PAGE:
This is the key differentiator when comparing user experience design to other design disciplines (i.e. industrial design, interior design etc). As UX designers, we must design for how users will use, misuse and abuse a product. We don’t have the luxury of defining the ideal use case and holding users to it. Our design must be adaptive. It’s why we get hired.
We also must be cognizant that a product can be an experience or that a number of products combined can make up an experience. That last point is probably what UXers struggle with the most. The current trend is that UX designers don’t design products, they design the overall experience. This is only partially true.
We should be looking at UX design as a field that is performed in an arena.
That arena will sometimes be a product and other times it will be an environment made up of many products. The touch-points would be the user interface (UI) and the goals or success measurements should be clearly defined. In other words, it doesn’t matter whether we’re designing a product or guiding a user through many products to reach a goal.
Where UX design adds value and works in conjunction with other design disciplines is:
- Our design must strive to be self evident. If we have done this, the intended use should be clear.
- We will also design for known cases of improper use, meaning that we build-in touch-points and opportunities for getting users back on course when they do not use something as intended.
- Finally, we cannot really design the user’s experience 100% – there are so many factors that cannot be predicted and therefore, we provide help when something goes wrong. This is where a user’s manual, help guide or service call is built into the experience.
In all cases, the design is intended to get the user to the goal. We will have more control over the experience when the arena is an end-to-end product versus when we are creating an experience made up of many products that may or may not work well together.
So where should UX designed be used? On any product that needs to be self-evident. Most often and not by accident, we end up designing for software or web applications because of the need for those experiences to be self-evident but UX design can be injected into almost anything virtual or real. Our job is to work with a thousand designers from multiple disciplines and do the thinking for the user so they don’t have to.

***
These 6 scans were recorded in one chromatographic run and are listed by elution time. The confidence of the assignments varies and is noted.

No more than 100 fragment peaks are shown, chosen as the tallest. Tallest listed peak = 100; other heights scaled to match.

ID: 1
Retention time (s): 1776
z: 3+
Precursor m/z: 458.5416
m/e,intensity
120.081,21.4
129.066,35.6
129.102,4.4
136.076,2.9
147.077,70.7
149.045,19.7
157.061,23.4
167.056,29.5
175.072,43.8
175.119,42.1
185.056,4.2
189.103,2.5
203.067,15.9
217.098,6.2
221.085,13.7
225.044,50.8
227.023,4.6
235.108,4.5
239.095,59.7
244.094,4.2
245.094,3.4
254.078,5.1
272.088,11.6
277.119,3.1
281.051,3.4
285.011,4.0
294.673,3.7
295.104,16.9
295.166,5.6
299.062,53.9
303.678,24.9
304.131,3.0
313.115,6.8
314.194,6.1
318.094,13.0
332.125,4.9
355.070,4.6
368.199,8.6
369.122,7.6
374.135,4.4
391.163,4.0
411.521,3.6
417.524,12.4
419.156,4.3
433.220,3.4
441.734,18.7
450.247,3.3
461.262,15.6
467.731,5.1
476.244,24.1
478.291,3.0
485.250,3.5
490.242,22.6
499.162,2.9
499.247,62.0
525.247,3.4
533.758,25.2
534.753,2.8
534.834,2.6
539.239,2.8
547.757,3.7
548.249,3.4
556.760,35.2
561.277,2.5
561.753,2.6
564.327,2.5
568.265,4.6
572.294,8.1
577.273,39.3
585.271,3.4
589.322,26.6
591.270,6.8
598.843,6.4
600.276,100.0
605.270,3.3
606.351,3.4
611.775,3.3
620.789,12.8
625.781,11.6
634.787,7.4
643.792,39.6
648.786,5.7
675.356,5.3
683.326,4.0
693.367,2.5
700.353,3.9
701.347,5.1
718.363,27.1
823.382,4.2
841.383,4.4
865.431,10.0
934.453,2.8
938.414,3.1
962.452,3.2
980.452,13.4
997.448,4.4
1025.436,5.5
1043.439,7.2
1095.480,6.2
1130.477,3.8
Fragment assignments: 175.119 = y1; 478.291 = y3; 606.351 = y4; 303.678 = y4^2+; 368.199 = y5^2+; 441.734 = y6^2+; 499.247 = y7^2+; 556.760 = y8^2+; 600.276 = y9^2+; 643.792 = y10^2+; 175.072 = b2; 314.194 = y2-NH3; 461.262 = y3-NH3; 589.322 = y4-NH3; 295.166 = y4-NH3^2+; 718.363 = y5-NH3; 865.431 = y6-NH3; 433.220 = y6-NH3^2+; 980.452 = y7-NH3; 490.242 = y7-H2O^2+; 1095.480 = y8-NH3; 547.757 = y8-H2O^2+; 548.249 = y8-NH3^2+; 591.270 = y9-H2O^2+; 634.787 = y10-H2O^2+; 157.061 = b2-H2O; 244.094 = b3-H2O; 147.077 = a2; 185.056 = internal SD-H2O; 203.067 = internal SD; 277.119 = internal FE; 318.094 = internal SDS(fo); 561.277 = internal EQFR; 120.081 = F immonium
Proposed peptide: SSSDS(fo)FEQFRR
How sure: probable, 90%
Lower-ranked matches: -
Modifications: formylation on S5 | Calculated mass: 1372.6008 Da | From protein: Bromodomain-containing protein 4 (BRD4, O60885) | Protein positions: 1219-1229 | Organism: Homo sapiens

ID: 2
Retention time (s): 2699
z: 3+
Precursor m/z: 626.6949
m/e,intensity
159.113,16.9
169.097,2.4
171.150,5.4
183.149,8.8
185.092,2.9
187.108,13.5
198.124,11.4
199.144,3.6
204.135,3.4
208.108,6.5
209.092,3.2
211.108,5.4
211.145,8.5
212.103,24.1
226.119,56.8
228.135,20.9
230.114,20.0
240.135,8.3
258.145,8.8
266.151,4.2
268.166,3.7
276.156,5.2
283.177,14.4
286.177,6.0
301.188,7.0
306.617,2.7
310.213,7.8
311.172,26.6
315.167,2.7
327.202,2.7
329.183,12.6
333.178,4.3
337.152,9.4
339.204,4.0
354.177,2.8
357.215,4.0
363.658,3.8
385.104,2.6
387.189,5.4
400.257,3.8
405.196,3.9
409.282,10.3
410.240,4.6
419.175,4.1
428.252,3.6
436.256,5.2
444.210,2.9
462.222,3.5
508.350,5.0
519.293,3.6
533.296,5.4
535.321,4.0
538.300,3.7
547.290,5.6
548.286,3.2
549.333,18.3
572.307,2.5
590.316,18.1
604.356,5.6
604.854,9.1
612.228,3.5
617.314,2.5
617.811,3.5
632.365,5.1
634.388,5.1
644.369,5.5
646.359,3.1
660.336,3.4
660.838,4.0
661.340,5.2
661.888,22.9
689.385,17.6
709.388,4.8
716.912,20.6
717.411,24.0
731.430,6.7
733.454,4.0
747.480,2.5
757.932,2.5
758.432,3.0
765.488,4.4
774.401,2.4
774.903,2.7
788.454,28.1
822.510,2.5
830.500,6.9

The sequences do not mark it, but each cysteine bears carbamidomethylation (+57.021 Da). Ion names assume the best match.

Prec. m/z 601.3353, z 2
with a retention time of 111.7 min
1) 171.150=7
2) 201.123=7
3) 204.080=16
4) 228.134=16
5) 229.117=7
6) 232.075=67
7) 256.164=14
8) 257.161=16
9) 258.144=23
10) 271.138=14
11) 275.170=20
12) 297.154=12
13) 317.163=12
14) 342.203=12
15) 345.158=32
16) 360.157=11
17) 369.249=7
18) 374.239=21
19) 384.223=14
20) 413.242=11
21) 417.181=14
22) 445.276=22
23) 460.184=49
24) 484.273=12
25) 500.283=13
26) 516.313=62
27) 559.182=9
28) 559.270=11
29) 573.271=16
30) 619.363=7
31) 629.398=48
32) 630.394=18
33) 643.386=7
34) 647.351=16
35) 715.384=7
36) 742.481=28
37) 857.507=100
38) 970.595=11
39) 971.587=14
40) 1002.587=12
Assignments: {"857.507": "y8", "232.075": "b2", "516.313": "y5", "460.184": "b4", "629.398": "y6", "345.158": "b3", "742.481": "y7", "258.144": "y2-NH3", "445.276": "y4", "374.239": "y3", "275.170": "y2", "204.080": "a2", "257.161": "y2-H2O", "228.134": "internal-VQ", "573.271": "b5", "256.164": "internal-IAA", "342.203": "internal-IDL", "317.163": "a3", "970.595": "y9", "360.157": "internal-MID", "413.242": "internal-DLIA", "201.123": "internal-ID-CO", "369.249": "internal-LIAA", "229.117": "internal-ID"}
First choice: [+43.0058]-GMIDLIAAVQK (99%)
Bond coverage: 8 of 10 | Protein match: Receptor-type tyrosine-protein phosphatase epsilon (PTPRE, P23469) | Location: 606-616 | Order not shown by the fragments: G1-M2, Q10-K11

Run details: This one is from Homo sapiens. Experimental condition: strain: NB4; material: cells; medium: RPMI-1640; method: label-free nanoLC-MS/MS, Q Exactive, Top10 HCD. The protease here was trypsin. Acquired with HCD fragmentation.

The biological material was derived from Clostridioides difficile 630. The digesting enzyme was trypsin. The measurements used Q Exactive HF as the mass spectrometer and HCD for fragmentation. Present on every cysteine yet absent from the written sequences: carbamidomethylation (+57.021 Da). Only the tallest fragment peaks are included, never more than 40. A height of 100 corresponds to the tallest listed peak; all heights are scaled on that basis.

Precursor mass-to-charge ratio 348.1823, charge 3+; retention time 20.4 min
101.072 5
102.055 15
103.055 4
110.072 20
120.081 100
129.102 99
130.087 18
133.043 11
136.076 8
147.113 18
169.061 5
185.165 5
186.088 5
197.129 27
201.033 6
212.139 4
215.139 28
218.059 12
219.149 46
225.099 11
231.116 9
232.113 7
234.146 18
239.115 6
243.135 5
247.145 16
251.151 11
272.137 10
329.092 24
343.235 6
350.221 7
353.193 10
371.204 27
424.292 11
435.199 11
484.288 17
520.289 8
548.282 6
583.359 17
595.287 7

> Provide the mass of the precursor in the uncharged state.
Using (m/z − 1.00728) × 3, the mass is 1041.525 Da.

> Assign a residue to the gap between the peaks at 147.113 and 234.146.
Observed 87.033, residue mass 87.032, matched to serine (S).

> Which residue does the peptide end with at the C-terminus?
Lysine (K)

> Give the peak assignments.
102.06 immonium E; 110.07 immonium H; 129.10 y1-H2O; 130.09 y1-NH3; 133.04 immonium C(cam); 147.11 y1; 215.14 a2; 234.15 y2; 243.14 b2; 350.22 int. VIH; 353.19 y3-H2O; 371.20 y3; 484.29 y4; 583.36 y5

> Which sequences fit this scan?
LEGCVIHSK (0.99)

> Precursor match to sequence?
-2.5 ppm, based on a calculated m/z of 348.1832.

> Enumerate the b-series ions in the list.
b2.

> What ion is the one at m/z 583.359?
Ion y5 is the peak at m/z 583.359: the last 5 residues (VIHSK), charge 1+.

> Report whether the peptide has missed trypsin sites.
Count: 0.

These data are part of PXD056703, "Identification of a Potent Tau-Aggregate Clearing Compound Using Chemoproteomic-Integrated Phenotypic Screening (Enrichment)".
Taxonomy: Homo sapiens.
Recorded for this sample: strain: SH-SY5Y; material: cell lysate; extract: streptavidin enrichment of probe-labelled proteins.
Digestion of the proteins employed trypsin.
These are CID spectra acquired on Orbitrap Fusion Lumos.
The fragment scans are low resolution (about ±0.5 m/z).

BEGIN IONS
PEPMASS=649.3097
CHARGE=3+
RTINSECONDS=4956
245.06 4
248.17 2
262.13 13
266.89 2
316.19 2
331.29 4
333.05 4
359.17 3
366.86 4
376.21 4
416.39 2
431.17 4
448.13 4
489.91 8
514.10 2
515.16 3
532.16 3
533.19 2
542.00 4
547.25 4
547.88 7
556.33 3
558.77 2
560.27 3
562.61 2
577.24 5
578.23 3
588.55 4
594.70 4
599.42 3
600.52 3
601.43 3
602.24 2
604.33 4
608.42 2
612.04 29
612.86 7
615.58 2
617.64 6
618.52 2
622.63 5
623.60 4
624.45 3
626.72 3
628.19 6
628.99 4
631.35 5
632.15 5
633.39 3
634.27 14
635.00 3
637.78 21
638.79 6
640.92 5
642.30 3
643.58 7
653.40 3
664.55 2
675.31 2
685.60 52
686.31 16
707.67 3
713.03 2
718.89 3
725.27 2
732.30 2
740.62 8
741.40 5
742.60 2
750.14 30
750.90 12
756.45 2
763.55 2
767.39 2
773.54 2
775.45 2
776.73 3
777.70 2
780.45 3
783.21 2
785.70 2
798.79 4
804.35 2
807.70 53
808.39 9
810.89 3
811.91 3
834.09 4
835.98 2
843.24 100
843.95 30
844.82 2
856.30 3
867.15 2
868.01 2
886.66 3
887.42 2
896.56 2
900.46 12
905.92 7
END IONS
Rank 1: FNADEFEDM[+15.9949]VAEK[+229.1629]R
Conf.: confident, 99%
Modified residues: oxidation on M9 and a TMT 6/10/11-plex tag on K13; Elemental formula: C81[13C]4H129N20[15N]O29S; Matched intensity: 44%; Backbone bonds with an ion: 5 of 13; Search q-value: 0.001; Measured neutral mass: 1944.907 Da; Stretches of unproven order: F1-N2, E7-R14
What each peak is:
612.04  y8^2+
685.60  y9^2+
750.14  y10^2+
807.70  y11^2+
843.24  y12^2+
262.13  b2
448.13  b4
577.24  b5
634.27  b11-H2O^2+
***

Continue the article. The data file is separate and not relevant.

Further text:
I’ll admit the pricing wasn’t always competitive, however, we eased the transition for the consumer by offering a bricks to clicks strategy. This strategy involved incentives for consumers to buy more online and bundling products to make the value-add proposition stronger.
At the time, Amazon was leading the charge. They were spending an exorbitant amount of money on marketing and planting the idea of shopping from the comfort of your own home.
When we look back from where we are today, Amazon is still leading the charge and is stronger than ever. Yesterday, they posted that their earnings exceeded their projections by 10% and their net sales increased 34% this year. They have become the largest online department store with the built-in e-commerce intelligence to understand what the consumer might want next.
Today, we have much more to consider in our online shopping strategies. If you’re building online shopping around a specific brand, you need to make it social and it needs to be targeted on the consumers’ lifestyle.
It’s not just social for the sake of social, rather it’s social in a way that allows the consumer to find the items that suit their lifestyle and share them with their circle of friends. Fab.com does a great job of building communities around things people like. It’s mostly geared towards Urban hipsters, nevertheless, the idea of making the products seems like treasure – treasure you can’t find anywhere else, is what makes the experience appealing to consumers.
Pricing isn’t so much a problem anymore as most retailers have architected their product fulfillment to factor-in the cost of delivery and the absorption of that cost in order to make buying online much more enticing (free shipping for X-number of dollars).
Consumers are more confident now. Even with clothing, which used to be risky to buy online, it seems we’ve almost cleared that hurdle as consumers settle into the brands that they know in terms of sizing and style.
I think we’re now ready to go a step further with mobile devices. Stores don’t really need to keep as much inventory as they used to. They only need to offer enough sizes and styles for a consumer to try it on.
If it’s not the right color, no problem. They can use a branded mobile app to make their purchase from the store and have the right color delivered to their home for the same price. This tactic in combination with mobile payment through smartphones, makes it easier for the customer to get what they want and builds a great deal of confidence in the brand.
There a number of ways to leverage mobile and we’re just now scratching the surface. Starbucks’ mobile app has seen huge growth. Over 45 million transactions have been made over the last 14 months with their app.
While the idea of the mobile wallet is still in it’s infancy, I think consumers will be much more amenable to swapping their store credit cards for an easy app to make in-store purchases, using the same account to also shop online. Oh, and no more lining up at the till!
This system, coupled with a stronger lifestyle brand can make for a powerful combination when it comes to today’s consumers.